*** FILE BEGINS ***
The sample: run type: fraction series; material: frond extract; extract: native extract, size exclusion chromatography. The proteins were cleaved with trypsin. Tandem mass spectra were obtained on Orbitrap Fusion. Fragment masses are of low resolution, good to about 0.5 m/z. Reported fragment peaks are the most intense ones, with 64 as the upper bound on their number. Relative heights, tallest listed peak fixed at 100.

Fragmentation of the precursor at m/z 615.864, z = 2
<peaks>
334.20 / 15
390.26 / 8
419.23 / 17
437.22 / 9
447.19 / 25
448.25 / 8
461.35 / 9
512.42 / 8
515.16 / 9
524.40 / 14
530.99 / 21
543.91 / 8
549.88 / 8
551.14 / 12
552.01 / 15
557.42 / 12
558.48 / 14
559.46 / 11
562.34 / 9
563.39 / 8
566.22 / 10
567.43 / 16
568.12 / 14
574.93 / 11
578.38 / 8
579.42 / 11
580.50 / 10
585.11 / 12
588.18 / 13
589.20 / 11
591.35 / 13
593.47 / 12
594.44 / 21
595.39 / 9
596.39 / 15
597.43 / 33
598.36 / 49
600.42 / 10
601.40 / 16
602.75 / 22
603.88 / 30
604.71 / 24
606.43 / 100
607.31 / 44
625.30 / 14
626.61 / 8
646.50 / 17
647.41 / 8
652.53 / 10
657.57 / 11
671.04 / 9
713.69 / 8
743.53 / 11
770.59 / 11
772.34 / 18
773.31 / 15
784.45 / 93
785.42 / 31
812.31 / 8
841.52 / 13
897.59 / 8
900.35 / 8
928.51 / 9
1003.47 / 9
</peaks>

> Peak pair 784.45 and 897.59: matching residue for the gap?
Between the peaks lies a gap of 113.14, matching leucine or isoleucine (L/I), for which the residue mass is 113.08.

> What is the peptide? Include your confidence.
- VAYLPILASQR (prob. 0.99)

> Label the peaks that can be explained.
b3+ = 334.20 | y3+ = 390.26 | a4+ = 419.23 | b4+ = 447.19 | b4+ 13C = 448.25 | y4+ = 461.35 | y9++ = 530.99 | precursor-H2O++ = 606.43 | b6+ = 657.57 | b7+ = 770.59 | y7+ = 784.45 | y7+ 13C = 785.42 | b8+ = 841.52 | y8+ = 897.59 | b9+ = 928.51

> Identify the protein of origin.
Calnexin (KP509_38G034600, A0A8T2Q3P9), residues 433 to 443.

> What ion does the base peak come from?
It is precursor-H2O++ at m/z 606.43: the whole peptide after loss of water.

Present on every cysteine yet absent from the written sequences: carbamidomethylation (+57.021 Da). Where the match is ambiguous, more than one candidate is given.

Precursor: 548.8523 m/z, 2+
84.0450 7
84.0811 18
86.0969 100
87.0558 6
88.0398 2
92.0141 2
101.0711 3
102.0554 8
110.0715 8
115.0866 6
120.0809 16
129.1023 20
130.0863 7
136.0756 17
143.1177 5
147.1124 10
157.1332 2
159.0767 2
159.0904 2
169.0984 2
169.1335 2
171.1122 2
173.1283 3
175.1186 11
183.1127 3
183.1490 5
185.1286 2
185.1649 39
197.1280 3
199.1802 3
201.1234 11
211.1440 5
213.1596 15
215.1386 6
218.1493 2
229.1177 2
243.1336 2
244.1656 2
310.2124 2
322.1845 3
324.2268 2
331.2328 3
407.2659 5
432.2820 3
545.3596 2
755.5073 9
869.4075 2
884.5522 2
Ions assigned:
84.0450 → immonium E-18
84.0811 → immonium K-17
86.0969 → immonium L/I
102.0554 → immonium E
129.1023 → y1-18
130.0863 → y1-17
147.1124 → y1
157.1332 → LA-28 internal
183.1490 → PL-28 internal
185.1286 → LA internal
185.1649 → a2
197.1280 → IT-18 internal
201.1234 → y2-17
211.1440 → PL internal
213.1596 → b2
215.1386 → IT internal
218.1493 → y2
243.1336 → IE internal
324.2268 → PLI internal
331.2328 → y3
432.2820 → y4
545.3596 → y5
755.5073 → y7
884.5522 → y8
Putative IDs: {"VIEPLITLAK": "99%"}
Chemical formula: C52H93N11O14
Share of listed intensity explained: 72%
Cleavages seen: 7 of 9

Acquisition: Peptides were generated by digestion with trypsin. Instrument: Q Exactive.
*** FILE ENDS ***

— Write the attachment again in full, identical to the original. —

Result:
The sample: run type: fraction series; material: frond extract; extract: native extract, size exclusion chromatography. The proteins were cleaved with trypsin. Tandem mass spectra were obtained on Orbitrap Fusion. Fragment masses are of low resolution, good to about 0.5 m/z. Reported fragment peaks are the most intense ones, with 64 as the upper bound on their number. Relative heights, tallest listed peak fixed at 100.

Fragmentation of the precursor at m/z 615.864, z = 2
<peaks>
334.20 / 15
390.26 / 8
419.23 / 17
437.22 / 9
447.19 / 25
448.25 / 8
461.35 / 9
512.42 / 8
515.16 / 9
524.40 / 14
530.99 / 21
543.91 / 8
549.88 / 8
551.14 / 12
552.01 / 15
557.42 / 12
558.48 / 14
559.46 / 11
562.34 / 9
563.39 / 8
566.22 / 10
567.43 / 16
568.12 / 14
574.93 / 11
578.38 / 8
579.42 / 11
580.50 / 10
585.11 / 12
588.18 / 13
589.20 / 11
591.35 / 13
593.47 / 12
594.44 / 21
595.39 / 9
596.39 / 15
597.43 / 33
598.36 / 49
600.42 / 10
601.40 / 16
602.75 / 22
603.88 / 30
604.71 / 24
606.43 / 100
607.31 / 44
625.30 / 14
626.61 / 8
646.50 / 17
647.41 / 8
652.53 / 10
657.57 / 11
671.04 / 9
713.69 / 8
743.53 / 11
770.59 / 11
772.34 / 18
773.31 / 15
784.45 / 93
785.42 / 31
812.31 / 8
841.52 / 13
897.59 / 8
900.35 / 8
928.51 / 9
1003.47 / 9
</peaks>

> Peak pair 784.45 and 897.59: matching residue for the gap?
Between the peaks lies a gap of 113.14, matching leucine or isoleucine (L/I), for which the residue mass is 113.08.

> What is the peptide? Include your confidence.
- VAYLPILASQR (prob. 0.99)

> Label the peaks that can be explained.
b3+ = 334.20 | y3+ = 390.26 | a4+ = 419.23 | b4+ = 447.19 | b4+ 13C = 448.25 | y4+ = 461.35 | y9++ = 530.99 | precursor-H2O++ = 606.43 | b6+ = 657.57 | b7+ = 770.59 | y7+ = 784.45 | y7+ 13C = 785.42 | b8+ = 841.52 | y8+ = 897.59 | b9+ = 928.51

> Identify the protein of origin.
Calnexin (KP509_38G034600, A0A8T2Q3P9), residues 433 to 443.

> What ion does the base peak come from?
It is precursor-H2O++ at m/z 606.43: the whole peptide after loss of water.

Present on every cysteine yet absent from the written sequences: carbamidomethylation (+57.021 Da). Where the match is ambiguous, more than one candidate is given.

Precursor: 548.8523 m/z, 2+
84.0450 7
84.0811 18
86.0969 100
87.0558 6
88.0398 2
92.0141 2
101.0711 3
102.0554 8
110.0715 8
115.0866 6
120.0809 16
129.1023 20
130.0863 7
136.0756 17
143.1177 5
147.1124 10
157.1332 2
159.0767 2
159.0904 2
169.0984 2
169.1335 2
171.1122 2
173.1283 3
175.1186 11
183.1127 3
183.1490 5
185.1286 2
185.1649 39
197.1280 3
199.1802 3
201.1234 11
211.1440 5
213.1596 15
215.1386 6
218.1493 2
229.1177 2
243.1336 2
244.1656 2
310.2124 2
322.1845 3
324.2268 2
331.2328 3
407.2659 5
432.2820 3
545.3596 2
755.5073 9
869.4075 2
884.5522 2
Ions assigned:
84.0450 → immonium E-18
84.0811 → immonium K-17
86.0969 → immonium L/I
102.0554 → immonium E
129.1023 → y1-18
130.0863 → y1-17
147.1124 → y1
157.1332 → LA-28 internal
183.1490 → PL-28 internal
185.1286 → LA internal
185.1649 → a2
197.1280 → IT-18 internal
201.1234 → y2-17
211.1440 → PL internal
213.1596 → b2
215.1386 → IT internal
218.1493 → y2
243.1336 → IE internal
324.2268 → PLI internal
331.2328 → y3
432.2820 → y4
545.3596 → y5
755.5073 → y7
884.5522 → y8
Putative IDs: {"VIEPLITLAK": "99%"}
Chemical formula: C52H93N11O14
Share of listed intensity explained: 72%
Cleavages seen: 7 of 9

Acquisition: Peptides were generated by digestion with trypsin. Instrument: Q Exactive.